The Avett Brothers, 2009 – I And Love And You
An acquaintance said something I’d written reminded her of a line in “Kick Drum Heart.” I checked it out on YouTube and it’s a hard-rockin’, piano-driven number – right in my wheelhouse – so I sprang for the album. And while there are a handful or rockers on the disc, it tends to be more introspective and reflective singer-songwriter type material with an occasional rock edge. That said, the lyrics and music are tight throughout and while the genre might not normally be my bag, this record has enough emotional hook to its songs that I was an instant fan. Great stuff.
A$AP Rocky, 2013 – LONG.LIVE.A$AP
This was a good listen. I’d heard “1 Train” awhile back (I cant remember where) and loved it. After hearing it on my iPod for the eleventeenth time I decided to get the whole album. Excellent work here. Not perfect – I’m no shrinking violet but there is a limit to the amount of times you can drop N-bombs or F-bombs in a single song and have it remain interesting. That said, the bulk of the tracks earned the fifth star in my iTunes collection. Worth checking out if you missed it six years ago.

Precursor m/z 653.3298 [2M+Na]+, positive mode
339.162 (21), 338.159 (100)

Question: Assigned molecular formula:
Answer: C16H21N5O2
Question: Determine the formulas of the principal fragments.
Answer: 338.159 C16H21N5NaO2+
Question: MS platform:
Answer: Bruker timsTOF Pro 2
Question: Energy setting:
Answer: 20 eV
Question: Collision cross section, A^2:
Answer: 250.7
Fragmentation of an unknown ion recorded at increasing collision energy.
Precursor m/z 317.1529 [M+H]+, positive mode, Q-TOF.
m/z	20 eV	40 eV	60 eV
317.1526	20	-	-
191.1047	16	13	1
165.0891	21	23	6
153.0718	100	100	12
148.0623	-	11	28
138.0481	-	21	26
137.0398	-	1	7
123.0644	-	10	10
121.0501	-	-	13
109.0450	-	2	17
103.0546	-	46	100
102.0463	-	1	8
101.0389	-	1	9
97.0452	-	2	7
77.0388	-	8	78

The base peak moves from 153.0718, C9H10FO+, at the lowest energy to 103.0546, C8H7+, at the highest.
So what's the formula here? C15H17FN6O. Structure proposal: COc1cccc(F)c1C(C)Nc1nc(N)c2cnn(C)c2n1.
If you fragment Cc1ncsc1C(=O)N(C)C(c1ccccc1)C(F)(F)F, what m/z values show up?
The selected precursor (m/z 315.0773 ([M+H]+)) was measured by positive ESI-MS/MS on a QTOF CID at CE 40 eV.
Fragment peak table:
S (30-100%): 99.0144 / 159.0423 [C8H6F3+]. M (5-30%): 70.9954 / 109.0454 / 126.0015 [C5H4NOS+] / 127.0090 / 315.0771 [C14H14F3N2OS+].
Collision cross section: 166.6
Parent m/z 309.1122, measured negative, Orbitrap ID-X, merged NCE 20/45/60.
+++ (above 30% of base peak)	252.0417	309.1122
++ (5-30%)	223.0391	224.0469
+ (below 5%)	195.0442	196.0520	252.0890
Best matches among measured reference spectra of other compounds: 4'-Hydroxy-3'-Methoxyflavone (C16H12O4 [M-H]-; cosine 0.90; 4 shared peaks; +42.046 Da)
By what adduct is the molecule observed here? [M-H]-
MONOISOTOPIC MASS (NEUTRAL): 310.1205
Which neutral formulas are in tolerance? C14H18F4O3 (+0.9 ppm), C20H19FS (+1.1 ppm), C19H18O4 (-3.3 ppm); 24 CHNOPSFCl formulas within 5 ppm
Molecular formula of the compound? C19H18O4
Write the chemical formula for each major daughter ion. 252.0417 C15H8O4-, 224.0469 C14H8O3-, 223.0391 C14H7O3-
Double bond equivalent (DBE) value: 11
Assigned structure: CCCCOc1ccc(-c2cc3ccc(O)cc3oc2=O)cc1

Nick Cave And The Bad Seeds, 1992 – I Had A Dream, Joe
I love CD singles. I always have. And moreso now when they’re so rare out in the wild. And then to find one from 1992 from Nick Cave, well, this was my most exciting thrift store find in a while. The title track is “backed” by three live cuts recorded in Amsterdam in June of ‘92, including a manic version of “The Mercy Seat.” The best two bucks I’ve spent in some time.
Bond, 1998 – Bang Out Of Order
Underrated and overlooked debut by a band called Bond. I really can’t find out much about this band online and I don’t think they ever had a follow up, which is a bit of a shame. There’s not really anything earth-shattering here, but it is a very solid album through-and-through. If broody major-key synth-pop offset by chunky guitar riffs and hummy vocal hooks sound like your cup of tea, this dollar-bin delight is worth seeking out. Standout cuts include “Nothing Fits (Fictitious Circle),” “Anne Grenade,” and the semi-psychedelic “Headspace Invader.”
Chaka Khan, 1989 – Life Is A Dance: The Remix Project